where the writers are
Disneyland and Halloween: It Doesn't Work
Castle

As a child of the 50's and now entering the 6th decade of my life, I looked forward to ringing in this new and exciting decade by going to Disneyland. To walk down Main Street U.S.A, to hum " Zip-a-dee-doo-dah, zip-a-dee-ay, My, oh my, what a wonderful day." Watching actors dressed like Mary Poppins, Snow White, Goofy walking around, posing for pictures with whomever. Banjo music, barber shop quartets and John Phillip Sousa type bands marching while Mickey, Goofy, Donald, Snow White, Alice and the Mad Hatter are skipping down the streets, waving to the children and smiling.

But wait! Mickey head is now like a jack-o-lantern? Donald Duck dressed as a vampire? Pluto wearing a skeletal costume? This was not what I imagined Disney to be…"So different now from what it seemed...Now life has killed the dream I dreamed." (Les Miserables)

Imagine the excitement of a young child and parents looking forward to their first trip to Disneyland and only to find Main Street, USA decked out for Halloween. What kind of impression did they leave Disneyland with? On the other hand, maybe that is why they came to Disneyland in October; to be 'scared' is exactly what they wanted.

A young child nearby me asked his father "where is Mickey Mouse" even though, Mickey wearing a pumpkin head, was no more than 15 feet away. The father responded, very slowly, “we’ll find him before we leave." I told the father that I did see 'the real Mickey' at the pier, in a gazebo, not far from the smoking section. The father smiled, thanked me and headed in that direction.

I didn't come to Disneyland for 'scary things.' I wanted a day or two to leave the world of Sarah Palin, natural disasters, scandal, and traffic. I found myself unable to retreat from the world; the world broke through the gates of Disney. Don't let me be misunderstood--I wasn't dragged screaming and crying into Disneyland. But isn't it true when we "wish upon a star" on how things can and should be, but becomes something else, we are left a bit disillusioned? No matter what age, Disneyland can be and is great fun. But it is of the world and the things that I thought were good for me and were of this world have not done me well. They never lived up to the expectations I dreamed.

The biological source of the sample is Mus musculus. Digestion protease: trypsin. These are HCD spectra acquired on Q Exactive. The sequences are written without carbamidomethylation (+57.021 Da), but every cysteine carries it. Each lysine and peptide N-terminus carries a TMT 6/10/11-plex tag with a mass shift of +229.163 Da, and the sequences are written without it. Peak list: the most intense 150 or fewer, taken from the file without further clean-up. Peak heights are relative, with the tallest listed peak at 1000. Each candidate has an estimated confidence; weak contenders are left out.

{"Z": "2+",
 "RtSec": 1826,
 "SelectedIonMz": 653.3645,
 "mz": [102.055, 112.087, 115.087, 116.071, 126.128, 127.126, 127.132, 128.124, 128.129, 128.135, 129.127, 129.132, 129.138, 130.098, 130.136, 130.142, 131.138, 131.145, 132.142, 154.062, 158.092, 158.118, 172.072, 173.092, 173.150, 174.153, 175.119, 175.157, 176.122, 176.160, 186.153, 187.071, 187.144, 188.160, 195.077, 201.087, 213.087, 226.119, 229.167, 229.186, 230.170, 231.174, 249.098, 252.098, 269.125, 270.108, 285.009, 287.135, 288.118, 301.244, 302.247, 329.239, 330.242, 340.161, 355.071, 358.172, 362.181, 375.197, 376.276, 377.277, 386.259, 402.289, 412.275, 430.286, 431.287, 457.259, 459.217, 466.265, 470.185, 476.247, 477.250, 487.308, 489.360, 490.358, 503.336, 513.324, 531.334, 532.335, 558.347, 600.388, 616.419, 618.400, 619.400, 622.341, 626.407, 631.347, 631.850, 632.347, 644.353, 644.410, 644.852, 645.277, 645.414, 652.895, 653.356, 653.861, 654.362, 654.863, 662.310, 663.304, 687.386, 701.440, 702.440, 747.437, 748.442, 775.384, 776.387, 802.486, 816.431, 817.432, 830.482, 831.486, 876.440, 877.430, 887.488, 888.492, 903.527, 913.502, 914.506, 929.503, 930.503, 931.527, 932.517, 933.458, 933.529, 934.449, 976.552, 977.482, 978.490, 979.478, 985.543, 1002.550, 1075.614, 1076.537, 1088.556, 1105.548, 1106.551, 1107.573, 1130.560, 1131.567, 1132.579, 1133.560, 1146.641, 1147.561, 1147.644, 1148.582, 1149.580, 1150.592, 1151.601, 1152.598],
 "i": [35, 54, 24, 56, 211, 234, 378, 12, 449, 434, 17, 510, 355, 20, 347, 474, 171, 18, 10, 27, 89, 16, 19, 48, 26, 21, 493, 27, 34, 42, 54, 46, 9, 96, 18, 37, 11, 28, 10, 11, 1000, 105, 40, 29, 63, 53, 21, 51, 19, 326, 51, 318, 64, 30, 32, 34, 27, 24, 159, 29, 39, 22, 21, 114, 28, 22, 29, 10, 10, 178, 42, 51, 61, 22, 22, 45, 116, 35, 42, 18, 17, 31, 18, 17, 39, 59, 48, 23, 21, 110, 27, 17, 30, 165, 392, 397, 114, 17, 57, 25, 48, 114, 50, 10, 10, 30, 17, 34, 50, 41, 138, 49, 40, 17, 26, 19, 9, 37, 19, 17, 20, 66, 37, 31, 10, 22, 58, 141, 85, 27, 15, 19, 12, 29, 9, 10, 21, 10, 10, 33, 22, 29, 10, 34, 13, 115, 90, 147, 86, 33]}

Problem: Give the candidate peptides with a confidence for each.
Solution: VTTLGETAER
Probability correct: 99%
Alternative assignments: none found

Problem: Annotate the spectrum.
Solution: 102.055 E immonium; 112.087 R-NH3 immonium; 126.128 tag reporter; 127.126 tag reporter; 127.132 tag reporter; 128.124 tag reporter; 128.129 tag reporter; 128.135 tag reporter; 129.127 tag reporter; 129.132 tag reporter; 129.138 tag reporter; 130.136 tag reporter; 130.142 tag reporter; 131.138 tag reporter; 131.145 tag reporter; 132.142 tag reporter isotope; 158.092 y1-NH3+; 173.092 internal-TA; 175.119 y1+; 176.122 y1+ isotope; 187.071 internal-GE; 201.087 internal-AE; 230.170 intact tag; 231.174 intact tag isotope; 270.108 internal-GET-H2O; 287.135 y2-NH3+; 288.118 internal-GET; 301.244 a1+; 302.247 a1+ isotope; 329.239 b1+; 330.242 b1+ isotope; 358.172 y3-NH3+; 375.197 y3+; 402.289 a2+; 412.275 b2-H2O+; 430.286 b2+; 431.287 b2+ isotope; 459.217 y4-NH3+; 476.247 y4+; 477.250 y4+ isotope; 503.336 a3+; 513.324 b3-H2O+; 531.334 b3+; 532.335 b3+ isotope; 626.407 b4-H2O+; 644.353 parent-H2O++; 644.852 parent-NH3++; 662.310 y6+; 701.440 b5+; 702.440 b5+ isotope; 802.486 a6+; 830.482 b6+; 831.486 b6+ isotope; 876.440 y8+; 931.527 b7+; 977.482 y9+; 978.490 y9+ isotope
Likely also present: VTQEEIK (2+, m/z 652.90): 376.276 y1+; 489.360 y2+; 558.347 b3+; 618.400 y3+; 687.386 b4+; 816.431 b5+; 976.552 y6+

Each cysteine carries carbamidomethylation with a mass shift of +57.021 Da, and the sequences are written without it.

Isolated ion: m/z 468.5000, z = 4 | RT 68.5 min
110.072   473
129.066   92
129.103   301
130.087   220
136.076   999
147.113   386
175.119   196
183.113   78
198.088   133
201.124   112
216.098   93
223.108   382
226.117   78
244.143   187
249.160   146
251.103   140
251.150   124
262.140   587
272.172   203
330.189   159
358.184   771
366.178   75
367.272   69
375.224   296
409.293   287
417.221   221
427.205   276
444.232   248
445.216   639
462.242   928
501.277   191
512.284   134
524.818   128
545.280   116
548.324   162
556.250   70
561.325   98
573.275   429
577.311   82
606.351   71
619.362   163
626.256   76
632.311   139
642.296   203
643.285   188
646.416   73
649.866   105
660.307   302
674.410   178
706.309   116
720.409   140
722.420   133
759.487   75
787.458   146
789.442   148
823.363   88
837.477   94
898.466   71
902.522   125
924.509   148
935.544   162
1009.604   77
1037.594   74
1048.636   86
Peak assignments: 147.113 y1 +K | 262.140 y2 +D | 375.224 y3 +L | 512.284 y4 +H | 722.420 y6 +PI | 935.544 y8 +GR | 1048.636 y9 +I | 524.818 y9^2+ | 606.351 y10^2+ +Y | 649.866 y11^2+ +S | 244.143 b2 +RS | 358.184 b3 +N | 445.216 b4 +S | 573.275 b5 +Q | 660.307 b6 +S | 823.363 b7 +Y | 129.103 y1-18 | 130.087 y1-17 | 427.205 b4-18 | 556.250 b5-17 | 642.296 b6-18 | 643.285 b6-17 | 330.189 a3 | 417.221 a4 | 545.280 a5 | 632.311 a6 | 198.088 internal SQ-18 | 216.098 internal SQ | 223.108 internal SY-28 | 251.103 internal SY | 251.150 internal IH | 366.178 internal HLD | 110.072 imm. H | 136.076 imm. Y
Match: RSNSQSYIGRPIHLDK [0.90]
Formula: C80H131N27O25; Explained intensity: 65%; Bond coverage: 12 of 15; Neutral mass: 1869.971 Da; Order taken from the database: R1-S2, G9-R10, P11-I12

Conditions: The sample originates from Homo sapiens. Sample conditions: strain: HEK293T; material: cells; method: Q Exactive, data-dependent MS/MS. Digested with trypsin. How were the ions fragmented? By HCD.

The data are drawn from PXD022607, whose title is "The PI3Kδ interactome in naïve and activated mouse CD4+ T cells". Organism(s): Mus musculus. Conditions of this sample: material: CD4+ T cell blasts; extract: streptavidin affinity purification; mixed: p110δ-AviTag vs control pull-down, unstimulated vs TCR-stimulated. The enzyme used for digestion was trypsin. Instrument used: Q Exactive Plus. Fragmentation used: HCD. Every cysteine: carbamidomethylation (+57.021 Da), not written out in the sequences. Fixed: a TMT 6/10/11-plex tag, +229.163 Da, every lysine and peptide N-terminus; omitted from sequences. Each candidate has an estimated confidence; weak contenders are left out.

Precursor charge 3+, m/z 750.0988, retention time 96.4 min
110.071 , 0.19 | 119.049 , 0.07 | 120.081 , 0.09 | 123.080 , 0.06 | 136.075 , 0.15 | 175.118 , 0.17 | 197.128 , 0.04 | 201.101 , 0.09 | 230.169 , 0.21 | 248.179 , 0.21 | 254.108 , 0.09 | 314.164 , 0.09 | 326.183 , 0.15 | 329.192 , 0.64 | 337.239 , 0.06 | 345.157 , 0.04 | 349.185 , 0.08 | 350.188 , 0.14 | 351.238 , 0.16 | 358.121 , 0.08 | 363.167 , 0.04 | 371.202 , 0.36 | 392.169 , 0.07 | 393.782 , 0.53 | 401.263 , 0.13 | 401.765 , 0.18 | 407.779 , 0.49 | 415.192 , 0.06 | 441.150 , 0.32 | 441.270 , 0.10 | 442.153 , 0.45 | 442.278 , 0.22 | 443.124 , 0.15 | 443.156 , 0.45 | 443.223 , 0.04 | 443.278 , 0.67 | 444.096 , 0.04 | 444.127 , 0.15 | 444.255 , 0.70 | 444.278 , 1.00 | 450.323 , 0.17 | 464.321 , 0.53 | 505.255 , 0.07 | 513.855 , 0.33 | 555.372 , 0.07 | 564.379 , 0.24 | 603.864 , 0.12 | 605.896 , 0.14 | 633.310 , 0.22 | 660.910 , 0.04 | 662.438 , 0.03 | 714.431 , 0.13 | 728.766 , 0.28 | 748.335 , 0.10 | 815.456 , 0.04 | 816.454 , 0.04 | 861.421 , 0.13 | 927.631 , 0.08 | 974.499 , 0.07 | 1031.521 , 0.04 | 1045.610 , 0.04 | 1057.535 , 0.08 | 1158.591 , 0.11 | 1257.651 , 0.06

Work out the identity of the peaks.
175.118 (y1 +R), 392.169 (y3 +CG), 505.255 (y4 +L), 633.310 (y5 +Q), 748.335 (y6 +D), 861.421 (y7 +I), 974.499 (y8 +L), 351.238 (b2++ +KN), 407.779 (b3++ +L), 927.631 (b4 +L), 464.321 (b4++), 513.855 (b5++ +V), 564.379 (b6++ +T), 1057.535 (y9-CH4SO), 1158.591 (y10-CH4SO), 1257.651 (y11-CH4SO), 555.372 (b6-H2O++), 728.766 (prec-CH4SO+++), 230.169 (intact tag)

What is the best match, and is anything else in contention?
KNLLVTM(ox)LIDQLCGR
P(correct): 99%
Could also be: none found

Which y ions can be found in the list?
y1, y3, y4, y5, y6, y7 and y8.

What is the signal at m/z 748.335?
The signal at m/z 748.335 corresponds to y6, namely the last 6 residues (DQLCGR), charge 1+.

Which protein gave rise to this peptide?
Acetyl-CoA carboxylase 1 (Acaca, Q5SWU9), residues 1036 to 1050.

During the flight home, I thought on how the world (and I) can be deceived so easily. The Greek's defined the word deceit as 'bait.'  Paul wrote to Timothy that "evil men and impostors will grow worse and worse, deceiving and being deceived." (2 Timothy 3:13). I blogged recently on how some church pastor's push their own books and agenda instead of God's word; the Bible.  Cleverly masked amongst the crowds, Satan's deception is alive and well. As I looked down to the earth from the airplane window, and thought back of my years on this earth and concurred with Joshua; God has not failed me. Not once. My failures and tears were when I trusted the world for happiness, security and love. If grandchildren enter my life, I will bring them to Disneyland. We will walk down Main Street and look out for Mickey and the rest of the Disney gang.

But not in October.